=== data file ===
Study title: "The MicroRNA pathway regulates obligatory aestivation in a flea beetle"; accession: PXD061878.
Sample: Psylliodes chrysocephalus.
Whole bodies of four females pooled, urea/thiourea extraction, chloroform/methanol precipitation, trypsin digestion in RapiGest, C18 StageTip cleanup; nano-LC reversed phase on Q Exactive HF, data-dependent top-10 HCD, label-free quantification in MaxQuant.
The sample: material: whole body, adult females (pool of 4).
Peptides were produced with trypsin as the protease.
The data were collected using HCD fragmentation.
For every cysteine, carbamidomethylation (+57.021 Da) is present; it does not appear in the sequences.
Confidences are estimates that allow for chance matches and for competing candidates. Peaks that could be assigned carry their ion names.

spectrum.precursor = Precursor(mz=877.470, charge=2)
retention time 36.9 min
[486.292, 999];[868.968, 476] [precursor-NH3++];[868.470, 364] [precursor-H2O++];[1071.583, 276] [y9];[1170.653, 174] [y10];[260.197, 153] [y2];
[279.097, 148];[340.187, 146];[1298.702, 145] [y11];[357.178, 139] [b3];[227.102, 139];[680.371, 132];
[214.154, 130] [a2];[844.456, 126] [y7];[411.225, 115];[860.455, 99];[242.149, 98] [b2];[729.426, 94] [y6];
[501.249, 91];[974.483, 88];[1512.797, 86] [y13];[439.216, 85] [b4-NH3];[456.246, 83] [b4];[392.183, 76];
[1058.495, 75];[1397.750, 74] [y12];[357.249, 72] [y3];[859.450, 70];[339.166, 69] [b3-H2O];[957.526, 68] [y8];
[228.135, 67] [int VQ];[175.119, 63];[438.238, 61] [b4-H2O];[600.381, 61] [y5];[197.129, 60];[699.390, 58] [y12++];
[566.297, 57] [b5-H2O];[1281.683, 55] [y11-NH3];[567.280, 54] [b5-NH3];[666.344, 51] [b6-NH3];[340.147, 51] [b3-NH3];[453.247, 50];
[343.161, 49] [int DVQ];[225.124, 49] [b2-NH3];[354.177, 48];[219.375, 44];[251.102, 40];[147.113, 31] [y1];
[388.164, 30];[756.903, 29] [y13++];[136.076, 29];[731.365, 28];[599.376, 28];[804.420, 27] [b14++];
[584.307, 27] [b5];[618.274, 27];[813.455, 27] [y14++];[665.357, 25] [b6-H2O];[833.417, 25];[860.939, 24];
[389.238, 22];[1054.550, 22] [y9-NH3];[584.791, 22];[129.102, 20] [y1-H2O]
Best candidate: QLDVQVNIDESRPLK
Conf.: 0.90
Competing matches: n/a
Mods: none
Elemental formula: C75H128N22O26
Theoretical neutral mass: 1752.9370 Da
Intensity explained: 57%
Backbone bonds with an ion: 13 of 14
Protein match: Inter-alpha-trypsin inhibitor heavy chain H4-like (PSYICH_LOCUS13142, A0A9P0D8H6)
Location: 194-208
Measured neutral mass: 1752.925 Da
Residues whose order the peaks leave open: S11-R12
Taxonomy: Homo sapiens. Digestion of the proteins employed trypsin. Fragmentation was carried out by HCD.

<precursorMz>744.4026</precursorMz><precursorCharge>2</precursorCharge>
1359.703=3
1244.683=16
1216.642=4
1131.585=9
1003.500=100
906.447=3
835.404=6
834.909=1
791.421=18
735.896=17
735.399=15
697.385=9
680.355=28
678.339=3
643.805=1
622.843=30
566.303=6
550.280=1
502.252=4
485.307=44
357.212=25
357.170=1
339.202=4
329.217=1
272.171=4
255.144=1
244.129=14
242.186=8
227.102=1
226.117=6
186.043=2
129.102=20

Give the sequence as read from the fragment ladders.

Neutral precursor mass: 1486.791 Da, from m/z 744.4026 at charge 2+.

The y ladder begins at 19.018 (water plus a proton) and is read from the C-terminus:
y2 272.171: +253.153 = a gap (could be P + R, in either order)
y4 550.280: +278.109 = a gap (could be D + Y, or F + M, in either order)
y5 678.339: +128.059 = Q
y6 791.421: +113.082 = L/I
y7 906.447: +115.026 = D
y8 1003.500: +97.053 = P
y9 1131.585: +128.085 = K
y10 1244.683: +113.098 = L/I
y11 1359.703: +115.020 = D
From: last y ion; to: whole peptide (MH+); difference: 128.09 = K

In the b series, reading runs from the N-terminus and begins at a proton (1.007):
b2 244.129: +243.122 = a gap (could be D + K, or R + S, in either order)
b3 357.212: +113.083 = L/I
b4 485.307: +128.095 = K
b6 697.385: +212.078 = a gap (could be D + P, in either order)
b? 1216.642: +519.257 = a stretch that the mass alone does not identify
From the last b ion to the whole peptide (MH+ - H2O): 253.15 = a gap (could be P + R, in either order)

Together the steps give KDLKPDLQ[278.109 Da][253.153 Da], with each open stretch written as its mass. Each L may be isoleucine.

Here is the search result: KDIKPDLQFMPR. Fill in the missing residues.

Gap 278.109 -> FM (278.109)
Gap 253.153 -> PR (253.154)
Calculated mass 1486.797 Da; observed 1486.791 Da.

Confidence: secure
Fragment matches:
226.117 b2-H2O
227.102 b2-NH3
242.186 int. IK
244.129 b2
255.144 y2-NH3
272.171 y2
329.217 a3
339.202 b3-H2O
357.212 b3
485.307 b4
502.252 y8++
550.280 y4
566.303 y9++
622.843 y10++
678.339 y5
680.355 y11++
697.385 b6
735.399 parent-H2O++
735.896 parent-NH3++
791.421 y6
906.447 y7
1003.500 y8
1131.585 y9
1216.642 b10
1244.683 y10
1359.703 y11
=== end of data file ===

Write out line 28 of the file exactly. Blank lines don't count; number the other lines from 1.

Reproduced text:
Intensity explained: 57%